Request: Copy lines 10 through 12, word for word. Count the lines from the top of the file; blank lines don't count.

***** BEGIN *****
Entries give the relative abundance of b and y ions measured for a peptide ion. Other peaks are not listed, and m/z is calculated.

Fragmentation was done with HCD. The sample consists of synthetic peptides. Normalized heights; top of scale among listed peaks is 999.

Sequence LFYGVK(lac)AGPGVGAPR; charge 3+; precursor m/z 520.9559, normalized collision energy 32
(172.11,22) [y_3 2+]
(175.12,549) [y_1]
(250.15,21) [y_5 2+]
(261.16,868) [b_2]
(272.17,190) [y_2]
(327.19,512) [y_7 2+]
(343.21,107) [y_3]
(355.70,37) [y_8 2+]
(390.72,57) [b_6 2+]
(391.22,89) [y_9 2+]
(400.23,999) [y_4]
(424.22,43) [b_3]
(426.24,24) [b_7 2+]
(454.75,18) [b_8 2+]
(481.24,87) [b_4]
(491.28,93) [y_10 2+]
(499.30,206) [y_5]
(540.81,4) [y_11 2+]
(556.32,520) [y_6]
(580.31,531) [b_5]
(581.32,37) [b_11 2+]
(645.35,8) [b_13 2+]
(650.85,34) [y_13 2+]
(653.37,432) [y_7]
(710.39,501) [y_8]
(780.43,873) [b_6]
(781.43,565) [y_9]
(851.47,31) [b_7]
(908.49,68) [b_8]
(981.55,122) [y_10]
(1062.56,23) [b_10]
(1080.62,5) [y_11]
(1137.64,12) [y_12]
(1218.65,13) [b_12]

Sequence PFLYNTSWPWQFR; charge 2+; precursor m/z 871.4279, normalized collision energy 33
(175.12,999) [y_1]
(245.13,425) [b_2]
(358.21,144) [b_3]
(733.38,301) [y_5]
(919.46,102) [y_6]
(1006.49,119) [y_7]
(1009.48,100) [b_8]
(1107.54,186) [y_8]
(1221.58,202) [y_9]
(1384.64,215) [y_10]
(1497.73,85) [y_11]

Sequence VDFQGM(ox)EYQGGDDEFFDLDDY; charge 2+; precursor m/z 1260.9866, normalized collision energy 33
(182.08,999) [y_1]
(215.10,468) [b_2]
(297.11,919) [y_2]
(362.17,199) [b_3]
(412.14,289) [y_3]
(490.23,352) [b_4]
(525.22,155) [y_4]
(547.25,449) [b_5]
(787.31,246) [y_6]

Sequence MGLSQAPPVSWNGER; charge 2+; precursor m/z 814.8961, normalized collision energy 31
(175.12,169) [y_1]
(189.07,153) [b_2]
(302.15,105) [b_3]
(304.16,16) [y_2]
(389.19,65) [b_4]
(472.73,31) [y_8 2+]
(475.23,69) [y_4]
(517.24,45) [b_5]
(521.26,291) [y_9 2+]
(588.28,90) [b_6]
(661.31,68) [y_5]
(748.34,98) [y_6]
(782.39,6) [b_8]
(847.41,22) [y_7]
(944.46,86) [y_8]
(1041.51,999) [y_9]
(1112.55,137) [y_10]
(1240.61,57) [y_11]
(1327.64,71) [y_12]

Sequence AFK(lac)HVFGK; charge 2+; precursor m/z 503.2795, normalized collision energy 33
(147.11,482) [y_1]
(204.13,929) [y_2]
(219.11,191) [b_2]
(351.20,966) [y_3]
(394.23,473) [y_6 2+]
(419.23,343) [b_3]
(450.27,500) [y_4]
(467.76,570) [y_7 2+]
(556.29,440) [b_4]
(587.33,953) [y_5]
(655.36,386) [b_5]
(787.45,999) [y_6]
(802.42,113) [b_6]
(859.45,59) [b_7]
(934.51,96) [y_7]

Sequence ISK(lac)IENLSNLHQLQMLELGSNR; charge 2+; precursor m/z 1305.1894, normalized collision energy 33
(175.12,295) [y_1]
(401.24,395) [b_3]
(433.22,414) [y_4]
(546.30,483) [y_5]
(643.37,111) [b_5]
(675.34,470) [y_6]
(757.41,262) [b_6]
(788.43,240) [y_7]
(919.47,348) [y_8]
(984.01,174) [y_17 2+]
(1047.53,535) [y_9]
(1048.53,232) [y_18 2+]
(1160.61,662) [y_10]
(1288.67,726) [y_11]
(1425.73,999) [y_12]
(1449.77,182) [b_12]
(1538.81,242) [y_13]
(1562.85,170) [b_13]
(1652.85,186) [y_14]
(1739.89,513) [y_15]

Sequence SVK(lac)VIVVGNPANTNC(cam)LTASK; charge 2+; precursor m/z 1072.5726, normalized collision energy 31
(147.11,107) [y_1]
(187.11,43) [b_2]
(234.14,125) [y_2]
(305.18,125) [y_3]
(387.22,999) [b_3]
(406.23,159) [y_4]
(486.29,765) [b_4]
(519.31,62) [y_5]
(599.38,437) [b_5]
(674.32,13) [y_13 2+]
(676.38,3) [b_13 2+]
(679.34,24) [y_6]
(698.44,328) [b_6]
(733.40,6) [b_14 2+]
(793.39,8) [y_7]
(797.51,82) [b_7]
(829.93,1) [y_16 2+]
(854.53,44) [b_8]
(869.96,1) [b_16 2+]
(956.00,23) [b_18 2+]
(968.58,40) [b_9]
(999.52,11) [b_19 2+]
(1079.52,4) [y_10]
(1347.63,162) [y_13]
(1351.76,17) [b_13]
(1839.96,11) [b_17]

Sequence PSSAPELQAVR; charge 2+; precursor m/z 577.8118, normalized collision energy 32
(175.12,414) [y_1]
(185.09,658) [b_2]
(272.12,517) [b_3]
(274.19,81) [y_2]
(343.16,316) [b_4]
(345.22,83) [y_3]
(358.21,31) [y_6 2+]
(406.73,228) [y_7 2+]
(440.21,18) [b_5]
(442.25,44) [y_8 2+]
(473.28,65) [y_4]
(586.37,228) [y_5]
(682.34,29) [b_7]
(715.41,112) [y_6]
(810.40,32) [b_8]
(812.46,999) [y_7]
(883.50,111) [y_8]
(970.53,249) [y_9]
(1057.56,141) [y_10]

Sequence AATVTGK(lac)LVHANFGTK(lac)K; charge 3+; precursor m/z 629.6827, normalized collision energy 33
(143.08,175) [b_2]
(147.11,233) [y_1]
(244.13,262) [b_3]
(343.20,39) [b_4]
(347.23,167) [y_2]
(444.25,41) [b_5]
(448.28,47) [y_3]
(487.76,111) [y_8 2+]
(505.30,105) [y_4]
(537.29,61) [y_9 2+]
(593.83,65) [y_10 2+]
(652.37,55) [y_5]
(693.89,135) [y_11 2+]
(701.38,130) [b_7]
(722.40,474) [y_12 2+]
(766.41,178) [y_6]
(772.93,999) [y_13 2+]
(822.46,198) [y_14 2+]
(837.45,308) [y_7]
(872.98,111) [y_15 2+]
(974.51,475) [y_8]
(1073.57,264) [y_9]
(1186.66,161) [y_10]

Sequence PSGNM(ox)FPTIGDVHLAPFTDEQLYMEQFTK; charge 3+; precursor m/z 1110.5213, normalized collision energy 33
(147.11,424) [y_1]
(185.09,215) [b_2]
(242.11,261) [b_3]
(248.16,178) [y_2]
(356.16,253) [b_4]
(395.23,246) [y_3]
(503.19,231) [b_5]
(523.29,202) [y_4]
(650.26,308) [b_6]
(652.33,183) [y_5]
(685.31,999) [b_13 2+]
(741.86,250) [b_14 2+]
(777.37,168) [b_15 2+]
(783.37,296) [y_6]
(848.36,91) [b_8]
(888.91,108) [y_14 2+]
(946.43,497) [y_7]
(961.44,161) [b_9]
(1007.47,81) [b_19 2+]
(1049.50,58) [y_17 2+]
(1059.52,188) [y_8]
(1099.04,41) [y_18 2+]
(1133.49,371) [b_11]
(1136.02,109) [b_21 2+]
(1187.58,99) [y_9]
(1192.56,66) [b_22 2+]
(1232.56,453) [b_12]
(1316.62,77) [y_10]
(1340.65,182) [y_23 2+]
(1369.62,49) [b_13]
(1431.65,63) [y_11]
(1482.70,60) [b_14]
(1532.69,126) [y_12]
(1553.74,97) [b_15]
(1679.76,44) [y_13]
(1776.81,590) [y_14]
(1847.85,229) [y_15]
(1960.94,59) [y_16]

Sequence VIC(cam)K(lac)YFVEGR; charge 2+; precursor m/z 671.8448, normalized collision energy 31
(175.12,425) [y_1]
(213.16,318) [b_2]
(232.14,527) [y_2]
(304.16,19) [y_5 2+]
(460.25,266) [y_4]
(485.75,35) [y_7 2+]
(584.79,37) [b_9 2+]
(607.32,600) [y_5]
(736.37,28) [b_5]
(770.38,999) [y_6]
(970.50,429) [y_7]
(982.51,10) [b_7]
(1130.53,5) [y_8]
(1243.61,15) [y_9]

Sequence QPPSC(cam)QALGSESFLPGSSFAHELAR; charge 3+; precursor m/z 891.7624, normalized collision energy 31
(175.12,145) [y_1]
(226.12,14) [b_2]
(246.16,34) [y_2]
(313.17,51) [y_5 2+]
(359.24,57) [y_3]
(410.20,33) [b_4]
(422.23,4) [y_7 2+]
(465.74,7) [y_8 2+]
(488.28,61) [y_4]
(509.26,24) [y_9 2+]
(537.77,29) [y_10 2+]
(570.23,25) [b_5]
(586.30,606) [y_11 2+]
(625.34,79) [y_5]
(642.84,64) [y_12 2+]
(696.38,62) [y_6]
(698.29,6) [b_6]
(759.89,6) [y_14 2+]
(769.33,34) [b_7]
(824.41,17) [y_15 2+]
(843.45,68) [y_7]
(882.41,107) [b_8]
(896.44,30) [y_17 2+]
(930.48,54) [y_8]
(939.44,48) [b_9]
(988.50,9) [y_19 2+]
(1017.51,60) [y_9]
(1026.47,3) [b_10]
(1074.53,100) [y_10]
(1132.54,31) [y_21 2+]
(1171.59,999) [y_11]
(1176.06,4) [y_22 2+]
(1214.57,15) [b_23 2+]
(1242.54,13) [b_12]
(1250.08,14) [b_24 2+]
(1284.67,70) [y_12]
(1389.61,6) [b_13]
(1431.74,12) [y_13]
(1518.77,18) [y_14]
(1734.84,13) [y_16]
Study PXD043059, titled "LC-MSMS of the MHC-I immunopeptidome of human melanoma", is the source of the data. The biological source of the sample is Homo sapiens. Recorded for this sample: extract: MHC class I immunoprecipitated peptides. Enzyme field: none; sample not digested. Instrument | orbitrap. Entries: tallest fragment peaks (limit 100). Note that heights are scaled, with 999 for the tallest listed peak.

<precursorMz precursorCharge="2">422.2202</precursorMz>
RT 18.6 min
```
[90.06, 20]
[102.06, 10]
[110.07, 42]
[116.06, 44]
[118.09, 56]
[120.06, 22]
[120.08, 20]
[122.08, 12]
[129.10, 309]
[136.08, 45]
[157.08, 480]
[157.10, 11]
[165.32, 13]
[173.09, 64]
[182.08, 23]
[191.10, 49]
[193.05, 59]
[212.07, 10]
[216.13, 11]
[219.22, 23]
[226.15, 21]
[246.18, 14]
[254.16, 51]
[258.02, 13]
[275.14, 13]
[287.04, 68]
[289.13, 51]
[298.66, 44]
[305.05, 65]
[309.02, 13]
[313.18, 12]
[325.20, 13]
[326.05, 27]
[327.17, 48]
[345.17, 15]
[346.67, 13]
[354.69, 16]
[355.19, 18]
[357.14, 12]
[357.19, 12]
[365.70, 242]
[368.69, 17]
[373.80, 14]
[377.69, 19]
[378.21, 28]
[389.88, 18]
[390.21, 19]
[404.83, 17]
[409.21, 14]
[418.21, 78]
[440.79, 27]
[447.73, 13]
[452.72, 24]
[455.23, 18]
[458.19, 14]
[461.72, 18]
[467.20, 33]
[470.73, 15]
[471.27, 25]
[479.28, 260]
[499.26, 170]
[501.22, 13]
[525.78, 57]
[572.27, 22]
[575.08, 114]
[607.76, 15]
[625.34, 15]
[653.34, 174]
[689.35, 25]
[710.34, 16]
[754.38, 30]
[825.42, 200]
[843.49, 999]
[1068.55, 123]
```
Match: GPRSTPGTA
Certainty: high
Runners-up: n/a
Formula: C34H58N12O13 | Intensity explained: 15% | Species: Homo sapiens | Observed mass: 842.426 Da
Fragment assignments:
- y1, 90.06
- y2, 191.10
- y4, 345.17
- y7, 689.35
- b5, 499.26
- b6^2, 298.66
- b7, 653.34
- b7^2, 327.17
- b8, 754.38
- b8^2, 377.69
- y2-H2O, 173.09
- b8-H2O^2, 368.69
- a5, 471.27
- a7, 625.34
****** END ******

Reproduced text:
(343.21,107) [y_3]
(355.70,37) [y_8 2+]
(390.72,57) [b_6 2+]